Study the leaders who’ve inspired you

Sometimes when we think of leaders who’ve inspired us, their achievements can inspire awe to such an extent we can talk ourselves into a small, dark corner of feeling inadequate. Don’t give up! Because 1: you’re not alone and 2: it doesn’t have to be like that.

Try this instead. Here’s an exercise we do in my ‘How to develop your leadership style’ workshop. Think of leaders who’ve inspired you – they may be famous people, celebrities, performers, captains of winning sports teams and so on, or they may be leaders you encounter in your everyday work or your personal life. They may be living or no longer with us. They may even be works of fiction. Brainstorm the names of the people who’ve inspired you.

leaders who’ve inspired usNote down what qualities these leaders have or had that makes them stand out for you – in a good way (well, usually in a good way – sometimes our inspirational leaders are imperfect, so be choosy). Maybe they are kind, or inspirational in some way, or charismatic. See if you can identify at least three qualities for each leader. Stick with it; this is the point when we can often start to feel somewhat dwarfed by their brilliance. That’s because we haven’t identified how these qualities or attributes show up as behaviours – with the result that they’re too vague and/or removed from us to seem achievable.

Next, for each quality or attribute you’ve listed, think of what these leaders actually do that gets you thinking ‘she’s so charismatic’ or ‘he’s wonderfully kind’ and so on. Study them in more detail. What exactly do they do? What actions do they take? What do they say and how do they say it? Maybe they ‘speak up for what they believe’ or ‘take time to say Thank You’. Perhaps they gave great speeches or remember people’s names. Some of these behaviours may seem daunting to you now, but I’m willing to bet not all of them will be.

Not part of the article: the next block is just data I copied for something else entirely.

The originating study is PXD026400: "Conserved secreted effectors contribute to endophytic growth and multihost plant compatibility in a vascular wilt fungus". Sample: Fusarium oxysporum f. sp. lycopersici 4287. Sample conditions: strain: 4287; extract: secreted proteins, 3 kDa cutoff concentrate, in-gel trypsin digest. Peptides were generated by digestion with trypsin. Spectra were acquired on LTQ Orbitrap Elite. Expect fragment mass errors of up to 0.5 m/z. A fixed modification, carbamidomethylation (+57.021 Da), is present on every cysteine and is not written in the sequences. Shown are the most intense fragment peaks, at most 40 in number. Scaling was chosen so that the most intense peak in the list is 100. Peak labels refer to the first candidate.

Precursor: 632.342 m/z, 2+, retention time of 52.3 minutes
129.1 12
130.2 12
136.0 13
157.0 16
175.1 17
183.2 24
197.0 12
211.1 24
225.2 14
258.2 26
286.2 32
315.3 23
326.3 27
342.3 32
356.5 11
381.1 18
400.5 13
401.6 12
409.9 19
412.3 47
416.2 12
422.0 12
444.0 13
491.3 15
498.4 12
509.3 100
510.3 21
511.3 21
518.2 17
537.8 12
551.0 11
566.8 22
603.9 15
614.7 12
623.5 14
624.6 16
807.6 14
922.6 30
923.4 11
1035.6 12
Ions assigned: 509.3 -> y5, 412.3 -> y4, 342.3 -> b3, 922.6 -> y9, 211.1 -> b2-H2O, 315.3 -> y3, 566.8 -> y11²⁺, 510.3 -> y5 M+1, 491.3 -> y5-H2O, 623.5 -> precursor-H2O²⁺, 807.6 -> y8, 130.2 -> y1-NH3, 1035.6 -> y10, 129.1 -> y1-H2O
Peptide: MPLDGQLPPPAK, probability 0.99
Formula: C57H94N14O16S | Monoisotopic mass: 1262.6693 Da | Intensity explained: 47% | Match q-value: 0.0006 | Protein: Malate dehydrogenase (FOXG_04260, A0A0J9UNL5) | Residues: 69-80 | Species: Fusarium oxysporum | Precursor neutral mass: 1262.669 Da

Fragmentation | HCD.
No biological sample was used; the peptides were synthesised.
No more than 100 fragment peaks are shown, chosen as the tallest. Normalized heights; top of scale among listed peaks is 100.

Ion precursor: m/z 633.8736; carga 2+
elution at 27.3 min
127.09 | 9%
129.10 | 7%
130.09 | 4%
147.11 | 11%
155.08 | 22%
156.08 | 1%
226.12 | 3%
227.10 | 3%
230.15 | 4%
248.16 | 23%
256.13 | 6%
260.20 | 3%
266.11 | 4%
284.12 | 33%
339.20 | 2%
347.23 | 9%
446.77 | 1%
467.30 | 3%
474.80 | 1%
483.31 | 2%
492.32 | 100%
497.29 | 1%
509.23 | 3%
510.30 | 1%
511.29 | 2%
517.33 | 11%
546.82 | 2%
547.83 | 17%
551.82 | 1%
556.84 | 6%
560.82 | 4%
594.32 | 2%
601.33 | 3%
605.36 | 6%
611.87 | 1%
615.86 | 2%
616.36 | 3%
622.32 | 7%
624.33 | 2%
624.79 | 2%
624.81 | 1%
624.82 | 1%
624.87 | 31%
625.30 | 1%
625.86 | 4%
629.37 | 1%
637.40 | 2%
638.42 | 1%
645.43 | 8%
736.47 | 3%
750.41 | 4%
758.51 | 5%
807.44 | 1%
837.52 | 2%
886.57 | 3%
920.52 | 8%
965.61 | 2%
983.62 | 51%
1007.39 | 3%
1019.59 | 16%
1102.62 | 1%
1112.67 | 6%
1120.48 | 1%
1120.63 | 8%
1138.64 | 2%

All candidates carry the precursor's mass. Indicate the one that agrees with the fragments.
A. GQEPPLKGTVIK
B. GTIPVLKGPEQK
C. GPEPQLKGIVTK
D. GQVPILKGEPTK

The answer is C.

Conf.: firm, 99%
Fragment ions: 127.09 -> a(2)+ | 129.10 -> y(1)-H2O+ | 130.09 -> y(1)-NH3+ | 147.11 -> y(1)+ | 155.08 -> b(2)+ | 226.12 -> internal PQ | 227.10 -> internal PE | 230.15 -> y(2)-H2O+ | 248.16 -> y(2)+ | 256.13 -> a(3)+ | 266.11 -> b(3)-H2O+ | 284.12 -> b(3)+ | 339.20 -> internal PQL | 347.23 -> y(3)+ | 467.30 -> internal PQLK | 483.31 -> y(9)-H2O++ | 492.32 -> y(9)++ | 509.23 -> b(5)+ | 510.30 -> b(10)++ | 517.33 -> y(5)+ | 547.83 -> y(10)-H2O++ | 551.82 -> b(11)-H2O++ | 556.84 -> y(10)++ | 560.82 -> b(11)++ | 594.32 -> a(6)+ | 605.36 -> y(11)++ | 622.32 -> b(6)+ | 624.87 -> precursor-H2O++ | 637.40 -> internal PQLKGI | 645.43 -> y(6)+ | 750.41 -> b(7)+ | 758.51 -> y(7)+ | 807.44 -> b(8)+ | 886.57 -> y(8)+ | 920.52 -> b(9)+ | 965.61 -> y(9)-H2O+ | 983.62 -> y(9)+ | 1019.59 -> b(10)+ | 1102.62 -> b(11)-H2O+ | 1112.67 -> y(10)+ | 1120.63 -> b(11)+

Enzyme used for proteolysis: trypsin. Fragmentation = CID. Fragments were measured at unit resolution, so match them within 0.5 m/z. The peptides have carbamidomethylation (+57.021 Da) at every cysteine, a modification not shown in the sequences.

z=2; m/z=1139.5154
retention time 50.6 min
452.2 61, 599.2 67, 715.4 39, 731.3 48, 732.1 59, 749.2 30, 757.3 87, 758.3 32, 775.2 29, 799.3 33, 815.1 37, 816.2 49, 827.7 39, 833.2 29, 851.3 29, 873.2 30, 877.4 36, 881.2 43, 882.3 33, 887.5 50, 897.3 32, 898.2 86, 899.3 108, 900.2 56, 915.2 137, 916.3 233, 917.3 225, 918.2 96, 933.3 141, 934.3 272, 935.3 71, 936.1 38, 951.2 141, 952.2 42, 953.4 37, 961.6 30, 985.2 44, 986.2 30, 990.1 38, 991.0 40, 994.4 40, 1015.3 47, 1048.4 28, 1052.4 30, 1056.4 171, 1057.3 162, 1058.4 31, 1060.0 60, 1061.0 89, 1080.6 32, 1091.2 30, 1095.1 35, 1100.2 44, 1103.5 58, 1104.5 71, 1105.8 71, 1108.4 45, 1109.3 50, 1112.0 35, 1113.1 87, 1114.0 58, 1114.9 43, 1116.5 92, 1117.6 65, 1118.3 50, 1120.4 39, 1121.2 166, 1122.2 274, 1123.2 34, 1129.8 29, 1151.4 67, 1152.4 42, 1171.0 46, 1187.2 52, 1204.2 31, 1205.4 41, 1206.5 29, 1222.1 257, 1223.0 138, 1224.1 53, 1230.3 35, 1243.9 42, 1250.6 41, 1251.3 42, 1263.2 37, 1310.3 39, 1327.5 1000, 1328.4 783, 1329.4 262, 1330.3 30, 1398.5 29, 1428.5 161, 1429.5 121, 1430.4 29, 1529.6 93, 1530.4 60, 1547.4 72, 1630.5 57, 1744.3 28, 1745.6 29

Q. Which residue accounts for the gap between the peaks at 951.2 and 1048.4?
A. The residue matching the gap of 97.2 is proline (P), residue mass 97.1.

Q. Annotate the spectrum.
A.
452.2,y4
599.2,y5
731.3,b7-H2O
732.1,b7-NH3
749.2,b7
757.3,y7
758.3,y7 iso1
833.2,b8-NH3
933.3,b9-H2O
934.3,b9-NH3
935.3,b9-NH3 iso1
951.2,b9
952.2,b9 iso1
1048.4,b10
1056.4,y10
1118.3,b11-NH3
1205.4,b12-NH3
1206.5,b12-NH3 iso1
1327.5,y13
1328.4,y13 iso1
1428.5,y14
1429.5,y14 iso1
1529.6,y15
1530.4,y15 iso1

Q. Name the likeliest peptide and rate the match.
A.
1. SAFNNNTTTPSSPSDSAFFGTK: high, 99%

Choose just two or three behaviours from your list of inspirational leaders and work out how you’ll try them on for size yourself in the next few hours, day or week. You can try them out and when you have, reflect on how your experiment went. What did you notice? How did you feel? How did other people respond? Did the behaviour feel authentic, true to you? What worked well for you when you tried this out? What can you do more or less of next time you try?

You may find this post useful: ‘7 tips for team motivation’

If you’d like to find out more about this workshop, please get in touch.


7 tips for team motivation





Image credits: Depositphotos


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